Bo Diddley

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Bo Diddley's emphasis on rhythm largely influenced popular music, especially that of rock and roll in the 1960s.

Bo Diddley (born December 30, 1928), "The Originator", is an influential American blues singer, songwriter, and guitarist. He is often cited as a key figure in the transion of blues into rock and roll, by intoducing more insistent, driving rhythms and a harder-edged guitar sound.

He was born Ellas Bates and later took the name Ellas McDaniel, after his adoptive mother, Gussie McDaniel. He adopted the stage name Bo Diddley, which is probably a southern black slang phrase meaning "nothing at all", as in "he ain't bo diddley". Another source says it was his nickname as a Golden Gloves boxer.

He was given a guitar by his sister as a youth, but also took violin lessons. He was inspired to become a blues artist by seeing John Lee Hooker.

He is best known for the "Bo Diddley beat", a rhumba-based beat (see clave) also influenced by what is known as "hambone", a style used by street performers who play out the beat by slapping and patting their arms, legs, chest, and cheeks while chanting rhymes. The Bo Diddley beat is often illustrated with the phrase: "shave 'n' a haircut - two bits".

The beat has been used by many other artists, notable Johnny Otis on "Willie and the Hand Jive", which is more about hambone than it is a direct copy of Bo Diddley, U2's "Desire", and Buddy Holly's "Not Fade Away" as well as more obscure numbers such as "Callin' All Cows" by the Blues Rockers.

Bo Diddley used a variety of rhythms, however, from straight back beat to pop ballad style, frequently with maracas by Jerome Green. He was also an influential guitar player, with many special effects and other innovations in tone and attack. He also plays the violin, which is featured on his mournful instrumental "The Clock Strikes Twelve".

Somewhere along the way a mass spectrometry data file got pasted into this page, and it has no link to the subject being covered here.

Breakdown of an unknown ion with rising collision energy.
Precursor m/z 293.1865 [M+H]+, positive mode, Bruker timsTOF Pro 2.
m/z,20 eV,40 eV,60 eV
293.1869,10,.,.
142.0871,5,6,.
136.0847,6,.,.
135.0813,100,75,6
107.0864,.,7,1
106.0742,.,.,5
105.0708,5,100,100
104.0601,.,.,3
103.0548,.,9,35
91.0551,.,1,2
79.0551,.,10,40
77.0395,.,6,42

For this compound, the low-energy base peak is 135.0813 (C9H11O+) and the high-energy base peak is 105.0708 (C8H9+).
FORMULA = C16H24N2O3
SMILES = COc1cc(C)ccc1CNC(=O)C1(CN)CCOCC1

Rhythm is so important in Bo Diddley's music that harmony is often reduced to a bare minimum. His songs (for example "Hey Bo Diddley" and "Who Do You Love?") often have no chord changes; that is, they are not written in a musical key, and the musicians play and sing in the same chord throughout the piece.

His own songs have been frequently covered. The Animals recorded "The Story of Bo Diddley", The Yardbirds covered "I'm a Man", and both the Woolies and George Thorogood had hits with "Who Do You Love", also a concert favorite of The Doors. His "Road Runner" was also frequently covered. ("Say Man" was his only Top 40 hit.) The Jesus and Mary chain also recorded a tribute song "Bo Diddley is Jesus".

Although Bo Diddley was a breakthrough crossover artist with white audiences, appearing on the Alan Freed concerts, for instance, he rarely tailored his compositions to teenaged concerns. The most notable exception is probably his album Surfin' With Bo Diddley, which featured "Surfer's Love Call", and while Bo may never have hung ten in his baggies to catch the big wave, he was definitely an influence on surf guitar players.

His lyrics are often witty and humorous adaptations of folk music themes. His first hit, "Bo Diddley" was based on the lullaby "Hush Little Baby". Likewise, "Hey Bo Diddley" is based on the folk song, "Old Macdonald". The rap-style boasting of "Who Do You Love", a wordplay on hoodoo, used many striking lyrics from the African-American tradition of toasts and boasts. His "Say Man" and "Say Man, Back Again" have been connected with rap, but actually feature the insults known as the Dirty Dozens: "You look like you been in a hatchet fight and everybody had a hatchet except you."

In addition to the many songs identified with him, he wrote the pioneering pop tune "Love Is Strange" for Mickey and Sylvia under a pseudonym.

External links

His trademark instrument was the square-bodied guitar that he developed and wielded in thousands of concerts over the years--from sweaty Chicago clubs to rock and roll oldies tours and even as an opening act for The Clash and a guest for the Rolling Stones.

de:Bo Diddley pl:Bo Diddley sv:Bo Diddley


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